Recently, I’ve been somewhat paralysed in the face of my contract running out at the end of the year. But earlier this week, I finally overcame my desire to pretend that it wasn’t happening and I went to see my head of department to discuss my future.
I hardly know her. I’m a fixed-term researcher in a large and successful social science faculty – I’m a minnow. So I thought that making my presence better known to the head might help to work out a solution to my employment problems.
The head was friendly enough. I explained my situation and told her that I was keen to stay on after my contract ends. I suggested that the department might give me some teaching work at the end of my contract while I worked on new grant applications to fund my post, or, at the very least, an honorary position that would allow me to bid for external funding.
In response, the head set out in some detail why fixed-term research contracts were a bad thing; how they create a two-tier workforce; how they are insecure and hinder proper career development; how creating a post on paper for me to bid for research grants would be a breach of a fair employment policy. So the answer to my request was a firm “no” – as far as she’s concerned, I’m out when my contract ends.
Throughout this discussion, there was an elephant lurking in the room. New rules stipulate that fixed-term staff must be given a permanent post if they have been employed continuously for four years. Although the rules were intended to end the situation of staff being employed indefinitely from contract to contract, they have the unintended consequence of making universities wary of employing fixed-term staff for more than a year or two – if they are there for too long, the university could be lumbered with employing them for good or, at least, having to institute lengthy redundancy proceedings.
I understand all the problems, but a fixed-term contract is better than no job at all. In any case, it was my initiative that brought in the original grants that have paid for my current position. When my contract started, my entrepreneurship was welcome; now that it is finishing, no one is interested.
The current head wasn’t in place when I arrived, and I owe my position to her predecessor’s more benevolent attitude. My mistake was to raise my head above the parapet. When I spoke to other staff members after the meeting, it became clear that had I not said anything, I could have been kept on quietly on a “zero hours” contract that would allow me to bid for another grant. Now that the head is aware of my existence, the chances of this are minimal.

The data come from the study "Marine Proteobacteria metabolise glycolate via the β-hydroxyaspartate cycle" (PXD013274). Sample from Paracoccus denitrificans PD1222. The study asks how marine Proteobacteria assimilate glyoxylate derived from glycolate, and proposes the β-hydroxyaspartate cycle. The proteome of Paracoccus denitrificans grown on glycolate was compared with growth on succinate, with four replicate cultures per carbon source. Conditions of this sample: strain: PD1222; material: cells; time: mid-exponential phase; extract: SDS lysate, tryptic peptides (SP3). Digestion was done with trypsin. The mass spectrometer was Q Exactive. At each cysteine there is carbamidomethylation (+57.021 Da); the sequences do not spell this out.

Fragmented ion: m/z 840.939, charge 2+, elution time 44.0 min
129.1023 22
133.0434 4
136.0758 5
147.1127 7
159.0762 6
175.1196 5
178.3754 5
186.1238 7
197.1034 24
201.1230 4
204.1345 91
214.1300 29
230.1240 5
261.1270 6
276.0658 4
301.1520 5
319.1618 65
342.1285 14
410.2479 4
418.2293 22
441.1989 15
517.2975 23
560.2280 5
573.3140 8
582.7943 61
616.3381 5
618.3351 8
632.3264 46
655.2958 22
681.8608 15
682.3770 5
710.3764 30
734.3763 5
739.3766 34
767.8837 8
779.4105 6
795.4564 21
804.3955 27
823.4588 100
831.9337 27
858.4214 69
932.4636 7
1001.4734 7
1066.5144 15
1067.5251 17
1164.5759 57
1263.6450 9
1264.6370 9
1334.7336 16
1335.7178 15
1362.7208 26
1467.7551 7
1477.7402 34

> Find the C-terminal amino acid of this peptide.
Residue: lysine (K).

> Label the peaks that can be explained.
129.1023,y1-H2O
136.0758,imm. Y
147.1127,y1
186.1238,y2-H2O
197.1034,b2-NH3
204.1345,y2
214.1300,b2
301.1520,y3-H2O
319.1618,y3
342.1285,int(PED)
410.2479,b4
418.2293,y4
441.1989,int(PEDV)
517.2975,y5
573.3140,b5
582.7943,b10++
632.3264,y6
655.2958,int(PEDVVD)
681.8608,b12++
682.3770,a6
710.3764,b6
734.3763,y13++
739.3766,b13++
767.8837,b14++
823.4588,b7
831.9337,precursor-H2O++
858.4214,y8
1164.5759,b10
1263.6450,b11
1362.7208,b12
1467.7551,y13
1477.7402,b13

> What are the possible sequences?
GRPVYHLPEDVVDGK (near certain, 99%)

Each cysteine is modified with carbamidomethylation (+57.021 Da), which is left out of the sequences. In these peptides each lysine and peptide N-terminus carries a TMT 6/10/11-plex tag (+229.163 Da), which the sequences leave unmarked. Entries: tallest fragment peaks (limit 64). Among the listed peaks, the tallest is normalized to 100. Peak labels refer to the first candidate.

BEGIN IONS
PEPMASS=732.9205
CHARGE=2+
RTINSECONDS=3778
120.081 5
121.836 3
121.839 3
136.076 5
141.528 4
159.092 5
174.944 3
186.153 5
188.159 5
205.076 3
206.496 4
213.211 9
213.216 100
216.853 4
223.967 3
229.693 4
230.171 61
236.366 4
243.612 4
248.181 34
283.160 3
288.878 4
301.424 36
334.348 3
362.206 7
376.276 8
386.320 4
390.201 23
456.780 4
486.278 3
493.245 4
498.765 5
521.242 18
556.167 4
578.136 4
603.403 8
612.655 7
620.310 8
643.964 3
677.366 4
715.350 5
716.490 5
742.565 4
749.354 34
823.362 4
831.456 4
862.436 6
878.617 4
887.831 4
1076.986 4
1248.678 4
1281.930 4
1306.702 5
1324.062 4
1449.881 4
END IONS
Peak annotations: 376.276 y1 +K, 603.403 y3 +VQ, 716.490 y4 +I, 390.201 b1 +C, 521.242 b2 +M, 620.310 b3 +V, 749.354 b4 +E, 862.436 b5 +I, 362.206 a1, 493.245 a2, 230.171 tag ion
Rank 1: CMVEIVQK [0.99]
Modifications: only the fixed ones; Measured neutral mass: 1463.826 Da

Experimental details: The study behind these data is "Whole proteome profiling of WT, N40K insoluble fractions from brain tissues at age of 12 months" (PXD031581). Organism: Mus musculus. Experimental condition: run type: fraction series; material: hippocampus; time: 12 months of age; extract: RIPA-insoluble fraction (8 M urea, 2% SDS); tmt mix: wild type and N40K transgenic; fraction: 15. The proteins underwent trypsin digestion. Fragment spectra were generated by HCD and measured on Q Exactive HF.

I am trying to be philosophical about the head’s decision. In some respects, it was based on impeccable ethics. What did piss me off, though, was that she was clearly trying to “play” me, to treat the decision as being for my own ultimate good. She asked me where I wanted to be in five years. She offered to look over my CV with an eye to making me more employable. She hinted that a lecturing position might open up in due course. It sounded like she’d been on a course about how to break difficult news to employees. She turned a meeting about my being in effect sacked into the woolliest kind of career counselling session.
I was polite and affected being laid-back, but it’s devastating news. However difficult it’s been being a fixed-term researcher, it’s been a huge relief to finally have an institutional affiliation, however tenuous. Now I have to face the very real prospect of being an un-academic in a few months.
So I’ll apply for jobs and I’ll try to raise funds for a new position somewhere else. All this in a recession. I’ll see what the union has to say about the head’s decision, although I don’t have much hope. All this will take time and energy – time and energy that would be better spent actually finishing the project I am working on.